Phosphorus (P) – This is one of the key nutrients along with nitrogen and potassium that is essential for plant survival. Phosphorus is the second number listed on a bag of fertilizer.  (ex. 11-52-0) It has been proven to help with quick lawn establishment because it promotes strong root growth. Most bermudagrass lawns use between 4-6 pounds (175-250#/AC) of phosphorus per 1000 SF growing season.

  1. Turf establishment
  2. Root growth
  3. Seed production
  4. Increased turf vigor

Potassium (K) – The final nutrient in the big three listed on a bag of fertilizer (ex. 21-7-14). Potassium is required by all turfgrass plants for plant strength and root formation. A potassium deficiency can be identified by yellowing of the turfgrass leaves, weak root system, and it opens up the plant for disease potential if conditions are right. A typical bermudagrass lawn will use 4-6 pounds (175-250#/AC) of potassium per 1000 SF per growing season.

  1. Root growth
  2. Heat and cold tolerance
  3. Wear tolerance
  4. Disease susceptibility

Sulfur (S) – Sulfur is typically used in smaller quantities in warm season turfgrasses, but it is a valuable nutrient for turfgrass managers. Most bermudagrasses will use 2.5-5 (100-200 pounds/AC) pounds of sulfur per 1000 SF per year.

  1. Green color
  2. Shoot growth and density
  3. Root growth
  4. Food storage (carbohydrate storage)

Iron (Fe) – Iron is an essential micronutrient that helps maintain balance in the plant. While it is not part of chlorophyll it is essential for chlorophyll synthesis. Iron has long been known as the key to solving many chlorosis issues.

  1. Green color
  2. Shoot growth
  3. Root growth
  4. Wear tolerance
  5. Cold/heat tolerance

Calculating Fertilizer for Turfgrass

All fertilizer bags list N-P-K on the front of the bag. These numbers determine the percentage of these nutrients in the bag of fertilizer. Using your monthly nutrient requirement you can easily calculate how much N-P-K you will be putting out in an application.

Ex. A bag of 21-7-14 is made up of 21% nitrogen, 7% phosphorus, and 14% potassium. The remainder of the bag is micronutrients and inert matter. If you wanted to apply 1 pound of nitrogen per 1000 SF you would use the following formula.

1 pound of nitrogen /.21 (percent in the bag) = 4.76 pounds of product to yield 1 pound of nitrogen per 1000 SF or 207 pounds per acre (43,560 SF/AC)

After calculating the amount of total fertilizer needed you will want to calculate the setting on your spreader by weighing 4.76 pounds. Measure out 1000 SF and adjust your setting plus/minus depending on if you have extra or too little fertilizer.

Pre/Post-emergent Weed Control

There are so many herbicides on the market today that treat any number of weeds, but I have provided a list of the herbicides I’ve had the most success using. This doesn’t mean that a product I didn’t name won’t be effective, but unfortunately some of the others I have not done enough testing on.

Pre-emergent herbicides

  1. Barricade 65WG (Prodiamine)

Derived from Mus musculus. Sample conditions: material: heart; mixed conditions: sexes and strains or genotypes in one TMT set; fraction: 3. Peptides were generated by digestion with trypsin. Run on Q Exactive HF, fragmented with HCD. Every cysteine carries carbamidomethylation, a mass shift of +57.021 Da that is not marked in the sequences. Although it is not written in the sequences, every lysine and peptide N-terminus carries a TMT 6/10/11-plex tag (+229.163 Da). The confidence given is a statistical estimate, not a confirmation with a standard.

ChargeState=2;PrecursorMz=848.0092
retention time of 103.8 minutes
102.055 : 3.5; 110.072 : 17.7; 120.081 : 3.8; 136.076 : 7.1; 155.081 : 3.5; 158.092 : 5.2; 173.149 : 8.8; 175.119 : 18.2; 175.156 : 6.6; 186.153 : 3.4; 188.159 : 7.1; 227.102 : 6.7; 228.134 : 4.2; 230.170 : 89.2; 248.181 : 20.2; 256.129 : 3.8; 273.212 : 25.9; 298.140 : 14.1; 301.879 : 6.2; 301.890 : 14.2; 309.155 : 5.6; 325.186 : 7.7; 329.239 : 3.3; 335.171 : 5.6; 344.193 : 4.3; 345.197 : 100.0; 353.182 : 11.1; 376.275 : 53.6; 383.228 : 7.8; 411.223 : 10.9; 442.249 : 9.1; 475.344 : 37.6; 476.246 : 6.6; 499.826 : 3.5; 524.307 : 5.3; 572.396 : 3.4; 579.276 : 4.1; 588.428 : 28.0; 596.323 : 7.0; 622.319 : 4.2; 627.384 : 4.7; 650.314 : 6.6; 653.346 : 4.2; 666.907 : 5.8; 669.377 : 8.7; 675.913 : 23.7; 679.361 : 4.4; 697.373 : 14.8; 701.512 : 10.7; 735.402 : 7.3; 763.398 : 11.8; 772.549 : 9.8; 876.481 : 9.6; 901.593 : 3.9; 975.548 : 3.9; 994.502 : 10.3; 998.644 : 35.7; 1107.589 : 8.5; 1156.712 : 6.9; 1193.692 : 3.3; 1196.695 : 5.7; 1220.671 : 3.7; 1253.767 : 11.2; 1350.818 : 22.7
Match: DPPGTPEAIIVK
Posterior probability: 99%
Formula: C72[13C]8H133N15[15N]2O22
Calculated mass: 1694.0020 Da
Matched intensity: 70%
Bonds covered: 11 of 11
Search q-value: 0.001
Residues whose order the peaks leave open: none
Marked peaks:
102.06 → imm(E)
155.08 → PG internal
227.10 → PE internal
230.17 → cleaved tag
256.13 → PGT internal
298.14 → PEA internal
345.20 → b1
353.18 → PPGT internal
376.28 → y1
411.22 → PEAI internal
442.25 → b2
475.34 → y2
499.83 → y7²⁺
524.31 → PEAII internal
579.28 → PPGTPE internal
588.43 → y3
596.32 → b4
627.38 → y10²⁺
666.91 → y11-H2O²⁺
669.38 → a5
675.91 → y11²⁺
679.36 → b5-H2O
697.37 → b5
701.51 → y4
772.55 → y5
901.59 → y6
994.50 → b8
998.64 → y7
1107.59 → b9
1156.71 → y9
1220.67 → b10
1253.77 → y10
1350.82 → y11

2. Dimension (dithiopyr)
  3. Ronstar (oxadiazon)
  4. Pendulum (pendimethalin)

Post-Emergent Weed Control

  1. Trimec Classic for bermudagrass overseeded with ryegrass.
  2. Trimec Southern for paspalum lawns overseeded or not overseeded with ryegrass.
  3. Vanquish (Dicamba) safe for bermudagrass and paspalum overseed/non
  4. 2,4-D Amine – Safe for bermudagrass lawns overseeded/non
  5. Xonerate (Amicarbazene) – This can safely be used on ryegrass to control Poa annua in a bermudagrass or paspalum overseed/non.  See label for rates. Best used in two half rate applications split up a month apart.

Before making an application of a pre-emergent herbicide make sure you take a look at the following:

  1. Irrigate afterwards, water activates pre-emergent herbicides.
  2. Measure your lawn surface area and calibrate your spreader properly prior to application. Applying more herbicide than is necessary could cause damage to your lawn.
  3. If you are starting to see a little emergence of crabgrass or poa annua after the product has been applied it is okay to make a second application of some products over the missed areas. Consult with the label prior to making a second application.
  4. If you have recently installed your turf (within the last 3 months) you should withhold all pre-emergent herbicide applications so you do not damage the root system.

It is extremely important to error on the side of caution when using any herbicide. Using more product than the label states is not only against the law it can also be very harmful to the turf. If you over apply herbicide you can expect to see residual damage for a few months after the application.

If you have a dormant lawn and are looking to get rid of poa annua before the bermudagrass or paspalum season apply Revolver, Kerb, or Certainty to remove.

There is a 2-3 week window between mid-December and mid-January after a hard freeze when you can apply round-up to treat weeds in dormant turf. The round-up rate should not exceed 16oz/ AC and needs to be applied before any spring green up.

Nutgrass herbicides